Christian Boltanski’s studio in Paris has a 24-hour video surveillance camera to record his daily movements, yet the artist is as likely to be holding court elsewhere – such as a packed room at Think Coffee, as he was on 12.12.14 for a Jewish Museum Program. Boltanski sold the rights to record his studio 24/7 to a Tasmanian gambler, who pays the artist for each year the artist is alive. Believing this will be the first bet that the gambler loses, Boltanski is not beyond betting on his own life. He speaks with authority, mystery, and humor. Added to this, he has a suave Alfred Hitchkock-like profile – large jowls and chin, shaved head, and barrel chest. His subjects are the same — the inevitability of time and death along with the doppelganger—history and memory.
For Boltanski, memory and history are dark shadows of each other – neither mirroring each other nor expressing the “truth.” Since history, memory, and time end for each human being in death, Boltanski’s mission as an artist is to somehow invent installations, objects, and settings that enthrall diverse peoples — aesthetic metaphors of the human condition to reinforce each human’s individuality, humanity, — and mortality.
Christian Boltanski briefly described his studio practice by saying he has two kinds of work. For smaller projects, he builds maquettes. For large projects, he first works alone, then proceeds as though making a movie. First he works with an agency that designs three-dimensional sets; then he goes to the exhibition location for the installation and fine tuning. Boltanski’s last big New York project was for the Park Avenue Armory in 2011. Within the giant drill hall, he installed a semblance of neighborhoods with a grid of streets that held lawns of coats representing human life. In the center of the hall, a crane rhythmically dropped clothing onto a mountain of old clothing, signifying death. The materials shown at the Armory were recycled or destroyed, yet the same idea played in Milan, Paris, and Japan.
“I was born in a time of Nazis and Communists, and now we are in a time of no history, no death; everything is okay. Jeff Koons sells to people who have bad taste. People who buy Jeff Koons don’t have history, memory… I speak only for me. In my mind, I would be a rabbi if I was born 400 years ago in Poland or a shaman if I was born 400 years ago in Africa. To be an artist is to ask the same question. To be a good artist is very difficult. To try to understand is important.” [i]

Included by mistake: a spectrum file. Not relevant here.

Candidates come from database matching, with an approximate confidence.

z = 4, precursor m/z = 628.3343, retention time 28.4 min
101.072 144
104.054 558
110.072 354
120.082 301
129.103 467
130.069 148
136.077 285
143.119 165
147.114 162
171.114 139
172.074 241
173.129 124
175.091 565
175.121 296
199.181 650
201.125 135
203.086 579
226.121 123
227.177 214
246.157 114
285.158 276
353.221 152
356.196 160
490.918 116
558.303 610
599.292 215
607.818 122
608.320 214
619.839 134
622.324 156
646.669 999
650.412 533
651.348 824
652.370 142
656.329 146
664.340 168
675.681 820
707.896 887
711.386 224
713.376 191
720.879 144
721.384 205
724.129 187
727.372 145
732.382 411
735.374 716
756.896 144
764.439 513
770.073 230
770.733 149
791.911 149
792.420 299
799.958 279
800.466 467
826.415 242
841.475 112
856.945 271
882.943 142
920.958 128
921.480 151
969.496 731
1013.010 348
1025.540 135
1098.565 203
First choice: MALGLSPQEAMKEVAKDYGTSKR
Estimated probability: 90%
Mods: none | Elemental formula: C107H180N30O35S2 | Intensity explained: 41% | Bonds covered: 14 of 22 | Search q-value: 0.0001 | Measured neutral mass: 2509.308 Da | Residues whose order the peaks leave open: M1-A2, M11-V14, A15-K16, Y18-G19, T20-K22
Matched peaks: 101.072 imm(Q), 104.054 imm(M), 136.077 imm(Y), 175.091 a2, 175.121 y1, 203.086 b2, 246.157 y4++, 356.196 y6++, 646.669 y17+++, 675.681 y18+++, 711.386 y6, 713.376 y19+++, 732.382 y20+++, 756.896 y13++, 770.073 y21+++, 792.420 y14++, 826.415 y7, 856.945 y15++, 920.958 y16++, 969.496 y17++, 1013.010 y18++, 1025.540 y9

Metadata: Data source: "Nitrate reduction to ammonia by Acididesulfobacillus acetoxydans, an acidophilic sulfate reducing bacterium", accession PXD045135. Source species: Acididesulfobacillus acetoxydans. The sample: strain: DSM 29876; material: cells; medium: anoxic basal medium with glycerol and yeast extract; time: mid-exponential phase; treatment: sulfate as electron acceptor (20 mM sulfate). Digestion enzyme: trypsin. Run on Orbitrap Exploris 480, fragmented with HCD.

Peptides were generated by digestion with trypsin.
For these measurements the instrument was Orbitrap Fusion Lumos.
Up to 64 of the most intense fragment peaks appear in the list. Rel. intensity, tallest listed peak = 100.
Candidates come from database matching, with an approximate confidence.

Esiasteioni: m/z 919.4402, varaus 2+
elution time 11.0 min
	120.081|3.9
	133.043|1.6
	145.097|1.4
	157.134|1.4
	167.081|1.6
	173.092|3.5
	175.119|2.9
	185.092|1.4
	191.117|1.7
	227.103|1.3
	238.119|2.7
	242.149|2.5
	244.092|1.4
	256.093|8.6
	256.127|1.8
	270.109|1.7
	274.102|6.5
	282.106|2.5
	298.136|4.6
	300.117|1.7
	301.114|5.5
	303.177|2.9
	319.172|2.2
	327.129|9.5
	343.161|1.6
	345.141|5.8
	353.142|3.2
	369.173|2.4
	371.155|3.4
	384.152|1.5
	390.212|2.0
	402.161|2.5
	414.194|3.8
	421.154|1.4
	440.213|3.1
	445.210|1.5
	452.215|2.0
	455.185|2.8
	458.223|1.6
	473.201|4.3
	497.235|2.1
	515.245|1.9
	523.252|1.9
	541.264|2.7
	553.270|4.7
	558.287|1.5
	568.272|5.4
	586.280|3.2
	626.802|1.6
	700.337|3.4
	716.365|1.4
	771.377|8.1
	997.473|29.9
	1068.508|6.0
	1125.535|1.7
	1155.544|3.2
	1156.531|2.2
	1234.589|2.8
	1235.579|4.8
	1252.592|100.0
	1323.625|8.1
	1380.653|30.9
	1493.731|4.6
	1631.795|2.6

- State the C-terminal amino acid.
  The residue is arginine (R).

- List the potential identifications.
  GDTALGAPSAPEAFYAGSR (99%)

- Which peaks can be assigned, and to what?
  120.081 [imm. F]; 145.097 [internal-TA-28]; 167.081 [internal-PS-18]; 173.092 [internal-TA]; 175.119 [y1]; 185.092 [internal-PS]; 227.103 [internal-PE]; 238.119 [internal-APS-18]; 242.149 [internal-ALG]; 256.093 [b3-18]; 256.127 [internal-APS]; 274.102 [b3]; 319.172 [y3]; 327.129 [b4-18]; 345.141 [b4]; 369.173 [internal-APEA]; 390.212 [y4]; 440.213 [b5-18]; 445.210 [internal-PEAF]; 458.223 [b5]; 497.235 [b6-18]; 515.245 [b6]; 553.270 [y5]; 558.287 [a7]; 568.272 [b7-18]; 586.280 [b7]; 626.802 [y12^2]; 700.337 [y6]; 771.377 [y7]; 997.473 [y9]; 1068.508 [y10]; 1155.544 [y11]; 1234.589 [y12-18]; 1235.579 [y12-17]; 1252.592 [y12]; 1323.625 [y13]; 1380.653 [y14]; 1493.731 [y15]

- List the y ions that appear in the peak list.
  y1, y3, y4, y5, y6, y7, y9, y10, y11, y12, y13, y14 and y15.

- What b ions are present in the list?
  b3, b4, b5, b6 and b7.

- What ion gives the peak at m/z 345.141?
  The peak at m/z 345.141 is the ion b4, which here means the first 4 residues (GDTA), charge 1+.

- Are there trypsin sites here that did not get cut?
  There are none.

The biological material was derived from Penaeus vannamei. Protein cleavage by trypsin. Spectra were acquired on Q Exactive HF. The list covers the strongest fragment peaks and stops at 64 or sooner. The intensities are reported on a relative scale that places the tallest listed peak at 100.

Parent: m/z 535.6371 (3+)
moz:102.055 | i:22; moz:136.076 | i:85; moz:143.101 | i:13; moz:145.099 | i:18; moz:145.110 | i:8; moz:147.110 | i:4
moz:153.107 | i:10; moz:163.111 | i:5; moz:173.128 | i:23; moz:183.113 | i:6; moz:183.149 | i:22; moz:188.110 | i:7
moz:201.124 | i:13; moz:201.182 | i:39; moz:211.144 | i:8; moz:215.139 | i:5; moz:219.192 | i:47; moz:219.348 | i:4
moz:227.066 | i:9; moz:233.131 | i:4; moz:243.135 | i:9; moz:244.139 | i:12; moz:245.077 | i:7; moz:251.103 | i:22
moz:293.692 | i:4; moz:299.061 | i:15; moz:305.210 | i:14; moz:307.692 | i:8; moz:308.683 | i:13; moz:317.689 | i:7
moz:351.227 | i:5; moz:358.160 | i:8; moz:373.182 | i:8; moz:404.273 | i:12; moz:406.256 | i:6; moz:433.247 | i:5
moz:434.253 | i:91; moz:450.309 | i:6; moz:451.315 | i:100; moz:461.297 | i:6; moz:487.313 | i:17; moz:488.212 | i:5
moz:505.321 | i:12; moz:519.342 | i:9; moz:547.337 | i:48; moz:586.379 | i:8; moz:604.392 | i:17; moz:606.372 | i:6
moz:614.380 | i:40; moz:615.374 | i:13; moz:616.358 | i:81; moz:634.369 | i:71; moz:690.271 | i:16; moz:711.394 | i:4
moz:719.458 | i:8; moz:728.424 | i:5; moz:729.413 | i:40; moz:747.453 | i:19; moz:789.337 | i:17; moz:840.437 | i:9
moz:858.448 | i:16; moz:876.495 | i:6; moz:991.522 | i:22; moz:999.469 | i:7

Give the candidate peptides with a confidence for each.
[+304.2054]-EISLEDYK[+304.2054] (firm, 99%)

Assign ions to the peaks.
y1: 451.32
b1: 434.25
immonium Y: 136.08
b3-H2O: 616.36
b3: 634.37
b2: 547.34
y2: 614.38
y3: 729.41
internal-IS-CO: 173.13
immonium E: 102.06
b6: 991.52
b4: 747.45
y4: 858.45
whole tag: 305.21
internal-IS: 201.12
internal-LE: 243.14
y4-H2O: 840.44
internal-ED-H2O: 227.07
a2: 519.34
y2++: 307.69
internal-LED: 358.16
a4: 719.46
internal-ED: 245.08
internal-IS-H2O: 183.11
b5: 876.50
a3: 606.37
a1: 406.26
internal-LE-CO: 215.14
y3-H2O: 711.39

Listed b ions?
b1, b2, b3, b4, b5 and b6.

Among other things, the artist mentioned that his Jewish father and Corsican mother named him Christian Freedom when he was born on the 1944 day that Paris was liberated from the Nazis. Boltanski pointed out that even the Nazis loved their children, celebrated seasonal holidays, and practiced kindness. In response to my question about increasing anti-Semitism in France, he noted that 15-18 % of voters in France belong to the conservative Tea Party-like Le Pen party, which is projected to grow to 35-40%. Some Muslims, Nazis, and conservatives make up the group that discriminates against the Jewish population, which is slightly larger than the 2% Jewish population in the United States.
The most important part of Christian Boltanski’s art practice is engaging viewers of different ages, cultures, and backgrounds. Inside his vast, immersive installations, spectators become participants. The art invites each individual to explore the spaces and objects, to notice beauty in familiar objects, and to find the “truth” that lies between memory and history.
http://www.sculpture.org/documents/scmag11/apr_11/bol/bol.shtml. Inside the Worlds of the Dead: A Conversation with Christian Boltanski by Jan Garden Castro (also at jancastro.com)
http://www.mariangoodman.com/artists/christian-boltanski/ for artist’s works, bio, his present show in Oxford, England, and upcoming exhibitions in Mexico, Italy, and Spain.
See also books by Hans Ulrich Obrist, Lynn Gumpert, and Catherine Gremier.
[i] Unless in quotes, all comments by Boltanski are paraphrases stated on 12.12.14 –either in the public forum or in the interview that followed — that the artist has approved. Thank you to the artist, the Marian Goodman Gallery, and The Jewish Museum.